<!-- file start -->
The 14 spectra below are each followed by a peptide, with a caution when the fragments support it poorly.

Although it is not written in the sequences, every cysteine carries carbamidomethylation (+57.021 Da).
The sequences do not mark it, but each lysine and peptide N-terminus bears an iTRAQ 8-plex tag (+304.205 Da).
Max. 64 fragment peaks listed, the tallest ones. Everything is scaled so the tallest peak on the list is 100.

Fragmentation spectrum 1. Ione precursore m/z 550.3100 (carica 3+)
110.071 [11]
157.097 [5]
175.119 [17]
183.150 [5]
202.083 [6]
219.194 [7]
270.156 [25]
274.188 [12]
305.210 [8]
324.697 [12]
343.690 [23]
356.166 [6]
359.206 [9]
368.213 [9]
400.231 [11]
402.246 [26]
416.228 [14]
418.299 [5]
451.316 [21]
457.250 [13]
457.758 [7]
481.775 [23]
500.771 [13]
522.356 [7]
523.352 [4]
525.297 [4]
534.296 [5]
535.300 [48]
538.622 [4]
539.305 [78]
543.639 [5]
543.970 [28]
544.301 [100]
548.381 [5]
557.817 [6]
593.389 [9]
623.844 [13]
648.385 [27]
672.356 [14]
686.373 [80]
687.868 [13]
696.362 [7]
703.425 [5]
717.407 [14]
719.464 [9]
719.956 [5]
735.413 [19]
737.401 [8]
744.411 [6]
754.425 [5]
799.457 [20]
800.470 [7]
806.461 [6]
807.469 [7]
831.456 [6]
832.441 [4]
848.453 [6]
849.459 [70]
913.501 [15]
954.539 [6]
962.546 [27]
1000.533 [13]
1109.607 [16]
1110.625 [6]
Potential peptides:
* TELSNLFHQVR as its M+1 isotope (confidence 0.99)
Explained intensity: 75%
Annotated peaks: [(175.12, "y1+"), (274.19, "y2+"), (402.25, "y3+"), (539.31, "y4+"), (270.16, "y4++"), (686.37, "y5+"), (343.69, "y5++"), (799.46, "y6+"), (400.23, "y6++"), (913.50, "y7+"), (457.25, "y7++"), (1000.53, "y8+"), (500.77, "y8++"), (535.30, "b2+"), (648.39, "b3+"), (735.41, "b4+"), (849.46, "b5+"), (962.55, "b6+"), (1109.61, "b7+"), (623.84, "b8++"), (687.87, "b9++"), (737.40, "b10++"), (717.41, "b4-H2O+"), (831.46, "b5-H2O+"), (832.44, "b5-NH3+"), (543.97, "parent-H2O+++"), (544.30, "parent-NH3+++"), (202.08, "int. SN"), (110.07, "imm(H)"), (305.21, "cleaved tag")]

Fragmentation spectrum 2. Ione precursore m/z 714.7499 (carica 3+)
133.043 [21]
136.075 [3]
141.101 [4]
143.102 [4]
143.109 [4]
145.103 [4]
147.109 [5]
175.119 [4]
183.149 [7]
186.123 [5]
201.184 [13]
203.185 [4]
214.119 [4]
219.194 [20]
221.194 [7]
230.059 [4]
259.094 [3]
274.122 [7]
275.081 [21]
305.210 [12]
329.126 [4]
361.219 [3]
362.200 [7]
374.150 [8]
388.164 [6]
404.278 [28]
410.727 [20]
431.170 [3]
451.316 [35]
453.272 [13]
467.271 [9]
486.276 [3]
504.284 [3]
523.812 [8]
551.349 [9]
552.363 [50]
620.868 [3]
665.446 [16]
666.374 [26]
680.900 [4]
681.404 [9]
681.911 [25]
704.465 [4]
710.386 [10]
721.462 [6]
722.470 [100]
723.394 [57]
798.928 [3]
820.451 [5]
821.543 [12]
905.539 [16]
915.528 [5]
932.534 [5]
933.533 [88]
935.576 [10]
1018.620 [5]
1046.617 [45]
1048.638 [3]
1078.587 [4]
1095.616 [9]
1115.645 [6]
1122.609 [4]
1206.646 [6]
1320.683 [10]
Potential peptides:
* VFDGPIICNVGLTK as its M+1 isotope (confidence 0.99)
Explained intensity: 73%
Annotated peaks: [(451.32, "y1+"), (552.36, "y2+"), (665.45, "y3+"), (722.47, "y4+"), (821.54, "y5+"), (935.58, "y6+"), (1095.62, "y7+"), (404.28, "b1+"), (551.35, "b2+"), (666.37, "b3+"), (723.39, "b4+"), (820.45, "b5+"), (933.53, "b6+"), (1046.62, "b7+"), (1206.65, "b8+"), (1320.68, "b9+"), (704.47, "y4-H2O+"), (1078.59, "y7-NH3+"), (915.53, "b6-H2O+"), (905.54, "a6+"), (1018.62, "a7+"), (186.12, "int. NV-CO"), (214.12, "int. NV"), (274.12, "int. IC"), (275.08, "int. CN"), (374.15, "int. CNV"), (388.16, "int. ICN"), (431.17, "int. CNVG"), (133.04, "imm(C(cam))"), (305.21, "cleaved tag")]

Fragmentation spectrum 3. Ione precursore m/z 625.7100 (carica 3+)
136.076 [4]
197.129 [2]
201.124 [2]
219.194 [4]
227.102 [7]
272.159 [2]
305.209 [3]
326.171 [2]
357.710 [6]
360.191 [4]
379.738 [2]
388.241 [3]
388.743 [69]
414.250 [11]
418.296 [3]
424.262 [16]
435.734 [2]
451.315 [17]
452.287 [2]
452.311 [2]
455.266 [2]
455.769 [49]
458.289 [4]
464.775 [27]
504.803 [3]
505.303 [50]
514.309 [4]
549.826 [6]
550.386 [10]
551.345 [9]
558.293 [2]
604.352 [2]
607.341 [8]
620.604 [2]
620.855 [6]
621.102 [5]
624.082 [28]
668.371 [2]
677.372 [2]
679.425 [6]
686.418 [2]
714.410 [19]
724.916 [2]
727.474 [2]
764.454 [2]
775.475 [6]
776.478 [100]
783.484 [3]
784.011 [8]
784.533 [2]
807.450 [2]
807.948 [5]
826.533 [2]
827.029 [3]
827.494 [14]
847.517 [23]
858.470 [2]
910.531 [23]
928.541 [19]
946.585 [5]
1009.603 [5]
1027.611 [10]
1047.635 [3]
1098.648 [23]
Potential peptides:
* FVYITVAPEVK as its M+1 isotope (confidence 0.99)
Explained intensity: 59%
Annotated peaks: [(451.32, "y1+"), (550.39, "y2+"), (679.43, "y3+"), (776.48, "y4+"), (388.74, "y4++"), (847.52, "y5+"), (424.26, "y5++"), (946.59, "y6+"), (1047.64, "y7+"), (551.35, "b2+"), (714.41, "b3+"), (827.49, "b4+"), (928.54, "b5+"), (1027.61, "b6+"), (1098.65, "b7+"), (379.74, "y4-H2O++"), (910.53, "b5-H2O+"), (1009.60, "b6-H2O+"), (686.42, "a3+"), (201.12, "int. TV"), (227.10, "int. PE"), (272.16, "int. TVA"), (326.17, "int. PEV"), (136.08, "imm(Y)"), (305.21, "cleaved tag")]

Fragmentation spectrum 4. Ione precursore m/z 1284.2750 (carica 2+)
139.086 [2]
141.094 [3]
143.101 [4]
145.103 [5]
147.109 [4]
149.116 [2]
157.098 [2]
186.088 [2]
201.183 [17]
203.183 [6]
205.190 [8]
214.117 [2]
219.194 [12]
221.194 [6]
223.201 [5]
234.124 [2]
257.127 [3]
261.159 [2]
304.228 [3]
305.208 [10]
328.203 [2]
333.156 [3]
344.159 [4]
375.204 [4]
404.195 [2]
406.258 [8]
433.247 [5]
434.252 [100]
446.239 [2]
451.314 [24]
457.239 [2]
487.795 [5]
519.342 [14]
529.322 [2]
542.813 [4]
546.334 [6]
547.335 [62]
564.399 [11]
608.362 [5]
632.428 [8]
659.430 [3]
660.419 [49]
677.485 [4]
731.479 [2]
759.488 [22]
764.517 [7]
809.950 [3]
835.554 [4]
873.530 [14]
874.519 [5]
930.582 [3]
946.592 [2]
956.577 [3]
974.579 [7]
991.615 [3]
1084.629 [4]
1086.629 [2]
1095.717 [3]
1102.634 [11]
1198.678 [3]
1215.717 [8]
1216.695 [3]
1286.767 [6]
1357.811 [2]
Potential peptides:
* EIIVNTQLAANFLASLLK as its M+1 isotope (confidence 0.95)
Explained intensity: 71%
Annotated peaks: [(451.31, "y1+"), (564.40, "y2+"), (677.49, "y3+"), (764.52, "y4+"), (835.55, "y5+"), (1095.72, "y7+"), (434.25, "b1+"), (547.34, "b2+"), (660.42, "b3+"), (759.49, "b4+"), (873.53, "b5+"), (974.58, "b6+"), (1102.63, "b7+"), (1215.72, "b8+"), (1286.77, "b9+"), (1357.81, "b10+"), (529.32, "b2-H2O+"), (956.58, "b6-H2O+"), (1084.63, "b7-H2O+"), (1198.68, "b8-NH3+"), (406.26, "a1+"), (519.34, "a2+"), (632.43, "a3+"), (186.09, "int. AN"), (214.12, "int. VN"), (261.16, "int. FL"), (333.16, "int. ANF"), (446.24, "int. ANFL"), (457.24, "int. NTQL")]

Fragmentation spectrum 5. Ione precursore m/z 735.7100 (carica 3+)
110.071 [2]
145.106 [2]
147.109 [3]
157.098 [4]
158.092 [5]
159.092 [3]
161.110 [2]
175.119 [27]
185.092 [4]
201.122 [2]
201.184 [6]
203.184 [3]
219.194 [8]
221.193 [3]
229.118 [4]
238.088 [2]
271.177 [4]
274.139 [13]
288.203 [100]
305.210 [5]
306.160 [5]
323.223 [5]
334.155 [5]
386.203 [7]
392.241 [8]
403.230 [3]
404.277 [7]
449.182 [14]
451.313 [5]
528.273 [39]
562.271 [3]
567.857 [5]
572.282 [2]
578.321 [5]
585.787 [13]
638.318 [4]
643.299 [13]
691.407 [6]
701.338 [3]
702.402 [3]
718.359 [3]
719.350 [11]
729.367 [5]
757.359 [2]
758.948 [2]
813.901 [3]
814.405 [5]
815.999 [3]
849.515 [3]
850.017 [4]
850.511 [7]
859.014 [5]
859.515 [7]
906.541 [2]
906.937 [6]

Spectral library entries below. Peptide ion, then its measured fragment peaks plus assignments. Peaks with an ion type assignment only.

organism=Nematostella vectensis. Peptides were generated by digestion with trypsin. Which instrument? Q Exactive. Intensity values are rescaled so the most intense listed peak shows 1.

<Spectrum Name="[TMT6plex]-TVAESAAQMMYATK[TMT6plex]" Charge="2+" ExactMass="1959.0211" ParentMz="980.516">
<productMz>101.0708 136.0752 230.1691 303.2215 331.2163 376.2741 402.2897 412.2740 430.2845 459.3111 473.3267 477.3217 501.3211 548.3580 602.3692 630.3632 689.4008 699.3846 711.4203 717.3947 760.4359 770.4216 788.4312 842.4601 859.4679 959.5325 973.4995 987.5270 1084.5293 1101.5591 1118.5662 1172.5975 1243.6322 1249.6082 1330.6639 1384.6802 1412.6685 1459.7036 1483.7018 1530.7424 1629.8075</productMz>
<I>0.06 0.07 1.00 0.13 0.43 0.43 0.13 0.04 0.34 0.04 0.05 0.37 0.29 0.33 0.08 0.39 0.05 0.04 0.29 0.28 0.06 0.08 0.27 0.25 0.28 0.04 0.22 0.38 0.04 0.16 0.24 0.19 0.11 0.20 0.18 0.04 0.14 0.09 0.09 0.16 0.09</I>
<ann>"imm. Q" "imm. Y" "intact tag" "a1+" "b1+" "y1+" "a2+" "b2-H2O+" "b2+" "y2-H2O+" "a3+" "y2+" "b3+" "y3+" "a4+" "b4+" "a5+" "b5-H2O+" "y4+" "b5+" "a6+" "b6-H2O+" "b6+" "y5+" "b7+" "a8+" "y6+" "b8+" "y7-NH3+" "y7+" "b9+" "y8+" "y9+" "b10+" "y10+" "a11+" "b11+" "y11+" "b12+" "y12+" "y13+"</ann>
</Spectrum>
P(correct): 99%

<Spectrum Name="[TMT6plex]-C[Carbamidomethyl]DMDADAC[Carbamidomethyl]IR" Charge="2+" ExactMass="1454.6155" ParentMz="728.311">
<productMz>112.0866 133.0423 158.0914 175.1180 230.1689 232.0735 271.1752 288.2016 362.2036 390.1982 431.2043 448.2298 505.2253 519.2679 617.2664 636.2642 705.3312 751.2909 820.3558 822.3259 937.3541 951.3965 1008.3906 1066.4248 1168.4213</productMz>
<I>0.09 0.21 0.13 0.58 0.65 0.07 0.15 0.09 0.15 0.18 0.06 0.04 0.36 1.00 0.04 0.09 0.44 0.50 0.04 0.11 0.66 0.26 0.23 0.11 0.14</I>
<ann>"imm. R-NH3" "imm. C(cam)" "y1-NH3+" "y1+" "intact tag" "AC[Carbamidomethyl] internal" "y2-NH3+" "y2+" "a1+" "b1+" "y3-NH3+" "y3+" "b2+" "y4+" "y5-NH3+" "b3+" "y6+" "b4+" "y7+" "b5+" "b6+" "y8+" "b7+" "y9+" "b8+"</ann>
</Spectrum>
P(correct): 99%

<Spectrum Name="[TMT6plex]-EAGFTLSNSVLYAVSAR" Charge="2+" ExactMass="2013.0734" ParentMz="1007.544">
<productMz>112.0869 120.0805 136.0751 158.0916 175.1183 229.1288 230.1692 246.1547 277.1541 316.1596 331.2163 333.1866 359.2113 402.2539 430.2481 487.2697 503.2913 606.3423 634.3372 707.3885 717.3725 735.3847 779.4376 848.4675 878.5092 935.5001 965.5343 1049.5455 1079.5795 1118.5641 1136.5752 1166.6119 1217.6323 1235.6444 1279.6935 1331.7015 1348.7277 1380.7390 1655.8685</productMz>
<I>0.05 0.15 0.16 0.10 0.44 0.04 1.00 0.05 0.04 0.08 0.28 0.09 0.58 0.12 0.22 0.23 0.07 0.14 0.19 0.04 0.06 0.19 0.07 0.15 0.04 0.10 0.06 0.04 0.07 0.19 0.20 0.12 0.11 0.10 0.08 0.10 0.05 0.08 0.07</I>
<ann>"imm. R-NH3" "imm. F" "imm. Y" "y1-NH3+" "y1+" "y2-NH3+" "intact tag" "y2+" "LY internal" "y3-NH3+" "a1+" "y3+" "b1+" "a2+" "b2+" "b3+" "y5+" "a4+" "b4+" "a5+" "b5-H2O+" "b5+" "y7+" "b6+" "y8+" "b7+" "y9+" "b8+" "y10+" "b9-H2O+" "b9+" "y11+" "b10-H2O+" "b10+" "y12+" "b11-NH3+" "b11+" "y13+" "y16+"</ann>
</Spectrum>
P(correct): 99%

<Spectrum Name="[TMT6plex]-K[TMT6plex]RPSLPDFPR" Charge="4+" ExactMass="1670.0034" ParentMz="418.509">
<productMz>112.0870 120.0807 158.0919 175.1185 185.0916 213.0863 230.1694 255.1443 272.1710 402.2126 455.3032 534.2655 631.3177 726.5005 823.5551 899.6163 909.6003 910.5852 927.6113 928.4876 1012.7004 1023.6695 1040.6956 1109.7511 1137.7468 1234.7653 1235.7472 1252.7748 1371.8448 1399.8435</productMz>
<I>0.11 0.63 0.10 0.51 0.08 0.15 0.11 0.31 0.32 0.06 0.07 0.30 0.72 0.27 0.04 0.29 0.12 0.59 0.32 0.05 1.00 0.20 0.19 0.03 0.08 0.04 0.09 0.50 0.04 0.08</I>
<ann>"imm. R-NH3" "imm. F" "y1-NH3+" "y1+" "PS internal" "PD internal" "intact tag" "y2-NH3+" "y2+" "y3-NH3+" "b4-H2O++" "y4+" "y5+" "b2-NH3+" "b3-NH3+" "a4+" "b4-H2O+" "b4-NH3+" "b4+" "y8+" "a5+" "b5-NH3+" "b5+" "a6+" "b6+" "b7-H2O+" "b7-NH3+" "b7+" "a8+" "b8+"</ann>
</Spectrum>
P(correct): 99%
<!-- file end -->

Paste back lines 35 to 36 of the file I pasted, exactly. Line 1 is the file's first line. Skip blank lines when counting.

539.305 [78]
543.639 [5]